THE WITNESS: At my-I lived at my mother-in-law's.
MR. NOLAN: Who told you that [defendant] had made those statements? THE WITNESS: I believe Jimmy and Kim.
MR. NOLAN: Were they at your mom's house when they told you that? THE WITNESS: I don't-I honestly don't remember.
MR. NOLAN: Could [it] have been a telephone call?
THE WITNESS: Yes, it could have been."
¶ 72 Even if we found that Tina's statement was not prompted by defendant's questions, the admission of that statement explained what had influenced Tina to question M.D.B. Additionally, defendant cannot show that the statement prejudiced him, because he admitted in the overhear recording that he had disclosed that he was a pedophile and had urges to have contact with the penises of young boys.
¶ 73 Admissibility of Prior Convictions
¶ 74 Defendant next contends that the trial court committed reversible error by admitting his three prior convictions of child sexual abuse, due to prejudice and lack of factual similarity. The State filed a motion under section 115-7.3(a)(1) of the Code (725 ILCS 5/115-7.3(a)(1) (West 2008)) to admit defendant's three prior convictions of child sex abuse. The trial court granted the State's motion and at trial admitted (1) a certified copy of the conviction and docketing statement for a 1984 Cook County conviction of two counts of indecent liberties with a child; (2) the charging document and sentencing order for a 1997 Michigan conviction of attempted criminal sexual conduct, second degree (person under the age of 13); and (3) the docket sheets, court order, information, and probable cause affidavit for a 1997 Indiana conviction of child molestation. The State concedes that under section 115-7.3 the out-of-state convictions were not admissible to prove propensity, because these offenses did not violate Illinois penal statutes. However, the State argues that all of the convictions were properly admitted as evidence of other crimes to show intent and absence of mistake.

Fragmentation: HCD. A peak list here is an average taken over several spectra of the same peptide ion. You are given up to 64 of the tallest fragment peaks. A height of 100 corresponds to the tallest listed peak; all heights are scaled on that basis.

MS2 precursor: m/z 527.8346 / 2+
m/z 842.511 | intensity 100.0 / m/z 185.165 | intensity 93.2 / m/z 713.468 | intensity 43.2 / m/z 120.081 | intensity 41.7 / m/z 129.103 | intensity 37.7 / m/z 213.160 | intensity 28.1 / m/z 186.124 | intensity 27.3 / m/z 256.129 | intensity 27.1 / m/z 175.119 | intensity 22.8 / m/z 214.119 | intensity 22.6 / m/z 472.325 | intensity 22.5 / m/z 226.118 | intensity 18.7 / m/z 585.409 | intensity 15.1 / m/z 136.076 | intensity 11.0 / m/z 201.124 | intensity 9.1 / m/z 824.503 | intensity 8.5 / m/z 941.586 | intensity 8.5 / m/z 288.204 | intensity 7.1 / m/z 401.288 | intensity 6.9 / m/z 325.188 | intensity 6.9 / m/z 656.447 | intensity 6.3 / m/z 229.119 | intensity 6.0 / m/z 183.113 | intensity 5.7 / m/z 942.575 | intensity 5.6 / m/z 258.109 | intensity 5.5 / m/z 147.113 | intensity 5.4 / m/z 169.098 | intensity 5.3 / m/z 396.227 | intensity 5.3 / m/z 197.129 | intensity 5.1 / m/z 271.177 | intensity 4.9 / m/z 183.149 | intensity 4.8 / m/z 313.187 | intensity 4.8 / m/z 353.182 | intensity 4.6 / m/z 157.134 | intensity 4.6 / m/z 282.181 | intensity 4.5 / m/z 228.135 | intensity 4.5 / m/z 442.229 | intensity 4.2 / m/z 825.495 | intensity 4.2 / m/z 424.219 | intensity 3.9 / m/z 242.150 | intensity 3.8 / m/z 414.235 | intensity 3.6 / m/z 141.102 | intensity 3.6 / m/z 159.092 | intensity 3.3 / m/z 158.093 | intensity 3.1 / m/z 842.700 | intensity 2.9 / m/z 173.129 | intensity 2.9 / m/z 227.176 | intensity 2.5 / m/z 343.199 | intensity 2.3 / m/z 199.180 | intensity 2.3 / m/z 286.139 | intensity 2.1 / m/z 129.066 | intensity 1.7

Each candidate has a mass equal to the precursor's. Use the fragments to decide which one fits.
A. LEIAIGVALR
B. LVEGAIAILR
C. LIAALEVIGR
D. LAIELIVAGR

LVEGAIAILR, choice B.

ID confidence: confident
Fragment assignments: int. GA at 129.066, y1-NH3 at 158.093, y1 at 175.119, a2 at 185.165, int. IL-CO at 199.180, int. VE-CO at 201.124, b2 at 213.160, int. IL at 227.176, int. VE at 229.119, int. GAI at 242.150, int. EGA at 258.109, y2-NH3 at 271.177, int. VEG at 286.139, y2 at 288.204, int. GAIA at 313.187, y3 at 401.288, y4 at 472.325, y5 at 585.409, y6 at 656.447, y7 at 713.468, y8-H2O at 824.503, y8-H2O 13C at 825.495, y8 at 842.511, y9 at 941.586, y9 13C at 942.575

¶ 75 A trial court's decision to admit other-crimes evidence will not be reversed absent an abuse of discretion. People v. Donoho, 204 Ill. 2d 159, 182 (2003); People v. Childress, 338 Ill. App. 3d 540, 552 (2003). We will find an abuse of discretion if the trial court's evaluation was unreasonable, arbitrary, or fanciful, or where no reasonable person would adopt the trial court's view. Donoho, 204 Ill. 2d at 182.